Toy Industry of India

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    In News

    India has recently turned a net exporter of toys, during 2020-21 and 2021-22, ending decades of import dominance. 

    Toy Sector in India 

    • Historical Linkages: India has a rich history of toys. 
      • The invention of toys in India took place during the Indus Valley Civilization, approximately 8,000 years ago. 
      • The original toys comprised whistle-shaped parrots, toy monkeys with long hands to slide down a rope or stick, and miniature farm carts. 
      • All these toys were made from natural materials such as bamboo sticks, hay, natural clay-like soil, rocks, and fiber cloth. 
    • Current Scenario: Today, the advent of progressive technology and mechanism has stimulated companies to produce fresh and inventive toys. 

    Potential

    • The Indian toy sector is expanding on the shoulder of a growing young population, rising disposable incomes, and a slew of innovations for the junior population base. 
    • Toys have been recognised as one of the champion sectors with significant export potential.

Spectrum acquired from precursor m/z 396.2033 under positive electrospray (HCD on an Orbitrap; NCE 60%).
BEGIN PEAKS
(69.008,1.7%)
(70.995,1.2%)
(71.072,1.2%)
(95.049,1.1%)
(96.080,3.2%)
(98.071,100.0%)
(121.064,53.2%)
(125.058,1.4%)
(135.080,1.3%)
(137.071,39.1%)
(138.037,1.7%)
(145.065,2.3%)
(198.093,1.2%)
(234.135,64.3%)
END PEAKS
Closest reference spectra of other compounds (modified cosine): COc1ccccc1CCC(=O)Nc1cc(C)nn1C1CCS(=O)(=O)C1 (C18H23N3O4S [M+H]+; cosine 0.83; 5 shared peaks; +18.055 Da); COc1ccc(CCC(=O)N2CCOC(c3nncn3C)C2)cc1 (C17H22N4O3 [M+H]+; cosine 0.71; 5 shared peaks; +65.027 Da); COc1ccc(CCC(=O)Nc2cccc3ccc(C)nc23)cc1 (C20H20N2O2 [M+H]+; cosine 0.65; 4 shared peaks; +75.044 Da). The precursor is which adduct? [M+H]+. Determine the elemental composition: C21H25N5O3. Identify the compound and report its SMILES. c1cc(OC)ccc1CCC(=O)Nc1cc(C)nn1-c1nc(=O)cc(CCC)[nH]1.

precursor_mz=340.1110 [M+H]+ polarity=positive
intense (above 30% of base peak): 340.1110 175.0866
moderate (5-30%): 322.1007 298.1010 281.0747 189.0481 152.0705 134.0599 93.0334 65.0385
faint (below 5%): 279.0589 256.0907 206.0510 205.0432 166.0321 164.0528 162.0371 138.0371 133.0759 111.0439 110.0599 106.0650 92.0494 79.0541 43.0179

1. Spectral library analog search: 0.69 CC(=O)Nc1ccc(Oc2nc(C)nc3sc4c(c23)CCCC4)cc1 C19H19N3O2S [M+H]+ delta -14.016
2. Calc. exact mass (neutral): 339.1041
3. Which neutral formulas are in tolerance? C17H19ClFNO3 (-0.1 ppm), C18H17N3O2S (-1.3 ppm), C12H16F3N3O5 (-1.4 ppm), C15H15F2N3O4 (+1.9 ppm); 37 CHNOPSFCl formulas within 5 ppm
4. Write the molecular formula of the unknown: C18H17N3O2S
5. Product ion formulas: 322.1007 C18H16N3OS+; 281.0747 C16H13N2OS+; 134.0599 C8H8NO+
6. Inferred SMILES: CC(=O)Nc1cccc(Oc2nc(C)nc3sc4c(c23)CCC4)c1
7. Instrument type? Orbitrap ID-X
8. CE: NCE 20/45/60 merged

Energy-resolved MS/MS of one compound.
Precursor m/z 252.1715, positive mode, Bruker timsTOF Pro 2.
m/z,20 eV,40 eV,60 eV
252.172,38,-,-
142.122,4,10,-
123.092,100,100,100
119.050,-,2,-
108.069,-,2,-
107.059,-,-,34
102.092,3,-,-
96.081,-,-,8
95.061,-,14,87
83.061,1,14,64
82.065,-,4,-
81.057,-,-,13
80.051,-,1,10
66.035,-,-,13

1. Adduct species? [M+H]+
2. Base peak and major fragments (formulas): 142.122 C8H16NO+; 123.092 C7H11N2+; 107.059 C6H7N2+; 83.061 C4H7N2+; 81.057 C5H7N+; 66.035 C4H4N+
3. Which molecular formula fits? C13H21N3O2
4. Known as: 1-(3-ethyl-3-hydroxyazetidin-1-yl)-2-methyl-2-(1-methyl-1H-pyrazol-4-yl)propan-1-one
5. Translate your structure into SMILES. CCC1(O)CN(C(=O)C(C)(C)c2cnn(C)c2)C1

• The industry stands on the cusp of significant opportunities in every toy segment such as electronic toys, puzzles, construction and building toys, dolls, ride-ons, sports and outdoor play toys, infant/preschool toys, and activity toys.
      • The Indian toy industry is expanding its global presence, with increased high-value exports to Middle East and African countries.

    Achievements

    • Between 2018-19 and 2021-22, toy exports increased from $109 million (₹812 crore) to $177 million (₹1,237 crore). 
    • Imports declined from $371 million (₹2,593 crores) to $110 million (₹819 crores).
    • India turning a net exporter of toys is mainly due to rising protectionism and less, perhaps, on account of expanding domestic capabilities.
    • The achievement is widely credited to the ‘Make in India’ initiative launched in 2014, and related policies.

    Issues and Challenges

    • India’s toy industry is minuscule and during the one-and-half decades between 2000 and 2016, industry output was halved in real terms (net of inflation) with job losses.